Good people watching can be had anywhere but Le Marais district might be a good place to head to. The Champs Elysees is beautiful and spectacular....the view from Place de la Concorde to Arc de Triomphe is incredible and historic but along the way it is much like many other commercial streets these days with a lot of mega stores from big name brands or posh shops you know. Not very much 'French' about it lately overall but indeed some of the stores are for French luxury brands so that's something and the Georges V hotel is there. 

 

It's nicer to pop into Galeries Lafayette along Boulevard Hausmann to see the incredible dome and take in the atmosphere....it's sort of like the Harrod's of Paris but, not really. 

 

There's more than enough to fill the time of two days. Mostly what I began to do on return trips, although I tended to stay in different arrondissments and then ultimately with friends in Le Banlieue, was find a cafe that I liked and call it home. It didn't matter where I was situated/staying. That was my place and that was ultimately what helped anchor me to Paris although really on my second day, I woke up with the oddest feeling - that cranky sort of 'here-I-am-with-this-map-flapping-in-the-rain-and-wind-in-Paris-!!!*&^%$#$%^&*' and then I sighed because I immediately knew it was that same cranky feeling I mentioned above....I was home.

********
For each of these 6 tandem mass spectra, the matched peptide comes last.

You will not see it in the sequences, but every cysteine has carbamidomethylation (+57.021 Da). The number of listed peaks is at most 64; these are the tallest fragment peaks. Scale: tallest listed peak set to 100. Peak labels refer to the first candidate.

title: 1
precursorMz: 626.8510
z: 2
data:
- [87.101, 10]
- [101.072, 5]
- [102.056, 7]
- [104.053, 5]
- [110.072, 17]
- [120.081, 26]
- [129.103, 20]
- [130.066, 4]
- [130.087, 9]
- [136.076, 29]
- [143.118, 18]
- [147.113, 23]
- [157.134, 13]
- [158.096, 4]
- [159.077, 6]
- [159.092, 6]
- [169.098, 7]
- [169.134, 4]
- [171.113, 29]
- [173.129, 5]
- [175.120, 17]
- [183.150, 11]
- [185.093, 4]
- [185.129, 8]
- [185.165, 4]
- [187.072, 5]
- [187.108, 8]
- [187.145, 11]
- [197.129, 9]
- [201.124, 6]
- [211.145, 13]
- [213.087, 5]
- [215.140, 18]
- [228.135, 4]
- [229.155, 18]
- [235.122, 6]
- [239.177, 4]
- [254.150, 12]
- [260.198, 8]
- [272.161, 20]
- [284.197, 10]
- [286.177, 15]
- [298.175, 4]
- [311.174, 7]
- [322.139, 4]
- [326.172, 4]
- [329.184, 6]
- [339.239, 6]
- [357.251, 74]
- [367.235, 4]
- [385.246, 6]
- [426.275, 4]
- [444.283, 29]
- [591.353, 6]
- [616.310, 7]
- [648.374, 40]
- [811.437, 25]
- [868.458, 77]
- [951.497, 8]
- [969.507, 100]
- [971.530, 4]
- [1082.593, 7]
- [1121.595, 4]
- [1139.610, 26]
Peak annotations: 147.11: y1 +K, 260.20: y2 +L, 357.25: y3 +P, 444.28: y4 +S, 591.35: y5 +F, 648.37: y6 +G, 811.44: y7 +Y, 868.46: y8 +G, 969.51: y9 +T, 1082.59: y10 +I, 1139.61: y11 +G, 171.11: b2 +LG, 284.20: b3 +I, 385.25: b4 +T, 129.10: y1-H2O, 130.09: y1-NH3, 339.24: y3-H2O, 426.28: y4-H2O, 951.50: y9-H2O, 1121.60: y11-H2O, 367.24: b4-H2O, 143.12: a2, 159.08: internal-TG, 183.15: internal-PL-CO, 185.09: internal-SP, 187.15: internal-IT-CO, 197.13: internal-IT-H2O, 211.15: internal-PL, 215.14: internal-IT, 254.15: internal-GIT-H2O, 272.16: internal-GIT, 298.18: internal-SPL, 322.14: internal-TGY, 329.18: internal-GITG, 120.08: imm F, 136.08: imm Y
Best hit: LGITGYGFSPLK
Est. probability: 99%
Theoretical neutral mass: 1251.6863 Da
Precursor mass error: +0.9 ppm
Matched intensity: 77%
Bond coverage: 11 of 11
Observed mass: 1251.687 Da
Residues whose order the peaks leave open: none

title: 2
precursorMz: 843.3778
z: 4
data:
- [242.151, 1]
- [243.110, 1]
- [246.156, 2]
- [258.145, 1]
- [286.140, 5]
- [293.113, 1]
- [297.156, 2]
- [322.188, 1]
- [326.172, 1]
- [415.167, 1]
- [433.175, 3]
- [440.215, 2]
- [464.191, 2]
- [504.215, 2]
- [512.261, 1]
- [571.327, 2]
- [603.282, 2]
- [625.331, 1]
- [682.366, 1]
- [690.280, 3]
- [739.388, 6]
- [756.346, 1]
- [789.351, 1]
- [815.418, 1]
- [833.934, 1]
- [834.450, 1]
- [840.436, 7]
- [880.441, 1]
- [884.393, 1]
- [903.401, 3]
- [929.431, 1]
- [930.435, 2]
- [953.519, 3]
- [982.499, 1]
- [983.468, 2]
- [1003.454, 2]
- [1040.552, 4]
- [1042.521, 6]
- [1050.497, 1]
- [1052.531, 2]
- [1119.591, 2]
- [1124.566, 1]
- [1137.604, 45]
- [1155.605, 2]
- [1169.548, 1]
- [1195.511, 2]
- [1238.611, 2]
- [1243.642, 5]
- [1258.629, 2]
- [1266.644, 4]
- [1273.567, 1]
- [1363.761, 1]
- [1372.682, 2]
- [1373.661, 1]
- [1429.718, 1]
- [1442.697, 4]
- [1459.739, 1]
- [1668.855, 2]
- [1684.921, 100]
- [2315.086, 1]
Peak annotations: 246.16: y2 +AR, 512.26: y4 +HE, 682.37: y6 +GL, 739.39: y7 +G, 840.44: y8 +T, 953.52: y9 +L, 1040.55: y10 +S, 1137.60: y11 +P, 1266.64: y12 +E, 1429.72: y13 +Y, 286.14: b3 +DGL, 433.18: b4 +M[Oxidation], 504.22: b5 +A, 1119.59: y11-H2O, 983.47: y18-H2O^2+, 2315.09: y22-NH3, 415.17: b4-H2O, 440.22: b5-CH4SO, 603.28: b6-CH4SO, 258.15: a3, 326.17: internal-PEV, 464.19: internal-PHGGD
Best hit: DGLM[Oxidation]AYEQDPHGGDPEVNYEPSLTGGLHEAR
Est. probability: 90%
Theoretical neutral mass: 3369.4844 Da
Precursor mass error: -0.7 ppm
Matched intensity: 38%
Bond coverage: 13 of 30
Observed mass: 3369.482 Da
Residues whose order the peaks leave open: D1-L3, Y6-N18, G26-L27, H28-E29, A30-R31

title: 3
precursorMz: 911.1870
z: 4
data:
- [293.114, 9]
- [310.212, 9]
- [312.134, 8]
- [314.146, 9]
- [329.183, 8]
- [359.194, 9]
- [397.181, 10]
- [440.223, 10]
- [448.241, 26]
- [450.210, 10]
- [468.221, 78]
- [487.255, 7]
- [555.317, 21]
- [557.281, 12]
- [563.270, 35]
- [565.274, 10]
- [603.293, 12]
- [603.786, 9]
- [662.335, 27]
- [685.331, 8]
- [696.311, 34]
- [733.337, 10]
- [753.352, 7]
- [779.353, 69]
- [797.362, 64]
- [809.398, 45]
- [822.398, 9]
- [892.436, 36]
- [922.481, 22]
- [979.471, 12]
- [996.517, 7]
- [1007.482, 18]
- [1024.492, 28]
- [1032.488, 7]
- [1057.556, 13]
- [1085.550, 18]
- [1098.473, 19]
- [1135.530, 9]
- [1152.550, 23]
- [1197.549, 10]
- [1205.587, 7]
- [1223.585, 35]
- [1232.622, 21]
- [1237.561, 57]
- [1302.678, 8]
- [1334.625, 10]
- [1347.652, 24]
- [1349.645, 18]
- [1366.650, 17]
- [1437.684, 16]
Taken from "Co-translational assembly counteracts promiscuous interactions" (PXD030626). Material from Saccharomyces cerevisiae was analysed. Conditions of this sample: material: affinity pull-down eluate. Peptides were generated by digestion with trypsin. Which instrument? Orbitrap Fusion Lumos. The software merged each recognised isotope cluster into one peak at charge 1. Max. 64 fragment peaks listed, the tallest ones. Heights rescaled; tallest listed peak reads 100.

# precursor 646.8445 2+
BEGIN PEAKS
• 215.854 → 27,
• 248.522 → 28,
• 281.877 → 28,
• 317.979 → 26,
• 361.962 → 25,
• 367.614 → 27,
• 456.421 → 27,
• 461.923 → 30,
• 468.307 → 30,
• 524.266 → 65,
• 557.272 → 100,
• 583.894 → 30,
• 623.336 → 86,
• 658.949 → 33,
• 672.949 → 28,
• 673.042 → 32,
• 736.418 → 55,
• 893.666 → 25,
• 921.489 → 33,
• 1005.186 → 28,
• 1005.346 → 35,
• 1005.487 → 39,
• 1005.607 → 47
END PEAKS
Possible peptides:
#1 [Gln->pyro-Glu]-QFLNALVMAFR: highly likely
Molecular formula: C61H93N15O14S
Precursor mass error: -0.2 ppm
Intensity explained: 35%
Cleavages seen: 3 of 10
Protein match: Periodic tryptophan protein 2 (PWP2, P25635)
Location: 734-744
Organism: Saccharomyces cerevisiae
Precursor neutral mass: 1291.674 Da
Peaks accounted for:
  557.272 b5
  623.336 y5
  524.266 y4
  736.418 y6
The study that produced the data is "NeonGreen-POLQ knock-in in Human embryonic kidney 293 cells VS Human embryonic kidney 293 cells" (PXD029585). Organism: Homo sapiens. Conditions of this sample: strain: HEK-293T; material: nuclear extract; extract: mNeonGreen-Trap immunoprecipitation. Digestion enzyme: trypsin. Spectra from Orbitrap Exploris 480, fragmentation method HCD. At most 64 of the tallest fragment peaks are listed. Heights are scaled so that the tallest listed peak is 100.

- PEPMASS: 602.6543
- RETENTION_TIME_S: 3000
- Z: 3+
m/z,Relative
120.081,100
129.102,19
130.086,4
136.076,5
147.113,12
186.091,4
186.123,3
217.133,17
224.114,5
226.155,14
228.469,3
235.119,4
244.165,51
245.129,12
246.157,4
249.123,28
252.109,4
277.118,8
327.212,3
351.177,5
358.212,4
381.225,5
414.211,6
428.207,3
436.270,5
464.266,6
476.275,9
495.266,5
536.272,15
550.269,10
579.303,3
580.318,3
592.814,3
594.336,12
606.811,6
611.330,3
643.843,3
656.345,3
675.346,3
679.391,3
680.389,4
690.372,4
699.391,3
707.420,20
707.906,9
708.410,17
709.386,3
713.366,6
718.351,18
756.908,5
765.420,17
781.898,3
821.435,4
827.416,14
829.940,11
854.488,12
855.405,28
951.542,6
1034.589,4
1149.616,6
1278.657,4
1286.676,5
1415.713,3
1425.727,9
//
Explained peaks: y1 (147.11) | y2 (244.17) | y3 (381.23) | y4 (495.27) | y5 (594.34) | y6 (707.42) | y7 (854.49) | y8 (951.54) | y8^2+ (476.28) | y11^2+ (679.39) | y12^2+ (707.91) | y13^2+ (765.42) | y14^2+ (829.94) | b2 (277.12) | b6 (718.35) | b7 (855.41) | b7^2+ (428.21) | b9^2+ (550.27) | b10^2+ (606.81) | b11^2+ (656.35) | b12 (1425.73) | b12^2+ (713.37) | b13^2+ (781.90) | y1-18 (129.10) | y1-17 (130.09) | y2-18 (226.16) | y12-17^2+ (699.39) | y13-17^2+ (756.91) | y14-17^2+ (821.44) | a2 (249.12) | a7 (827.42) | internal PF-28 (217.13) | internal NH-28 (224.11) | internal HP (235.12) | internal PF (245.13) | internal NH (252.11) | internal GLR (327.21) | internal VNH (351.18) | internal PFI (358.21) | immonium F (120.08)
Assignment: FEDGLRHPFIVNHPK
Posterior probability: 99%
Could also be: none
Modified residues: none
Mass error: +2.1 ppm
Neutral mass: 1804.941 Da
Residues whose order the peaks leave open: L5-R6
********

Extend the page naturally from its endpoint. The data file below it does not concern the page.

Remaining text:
So the cafe thing...or whatever it is....Costa Coffee...a Tabac....go there twice or three times each day if you can. They'll know you and you will be a little bit at home in Paris. You'll get more coffee in your cup or wine in your glass (if it's really a cafe, and yes, they are harder to find now) but it makes you feel like you really are there and not just passing through.

 

How to know, even for a restaurant or bar or cafe? Stop and listen to the people talking. What language are they speaking? Not everyone, it's not possible but a few if you can. (Never mind who's watching, they are not looking at you!) Just take a second and if it sounds mostly French and/or international (some quartiers are quite exciting!) go for it. Be wary of the hawkers outside places looking to draw you in, especially outside some places in the Latin Quarter - around near St Sulpice. I don't know why but it could be particularly bothersome around there with all the foot traffic...everyone has to make a euro I guess. I get incensed when I see it here in NYC and the bus people are charging at everyone to take the tours. That's not my cranky part 😕 It is what it is.

The way I figure it, with all the menus already posted easy to see, people can decide for themselves. 

 

Last bits: to save time, use the metro when you can....the city is compact and easy to walk but, if you want to get from the Eiffel Tower to Montmarte, or Marais etc, you definitely want to hop on the metro. It's easy and quick but depending on where you are a bus can be good too and you are above ground so you can see things!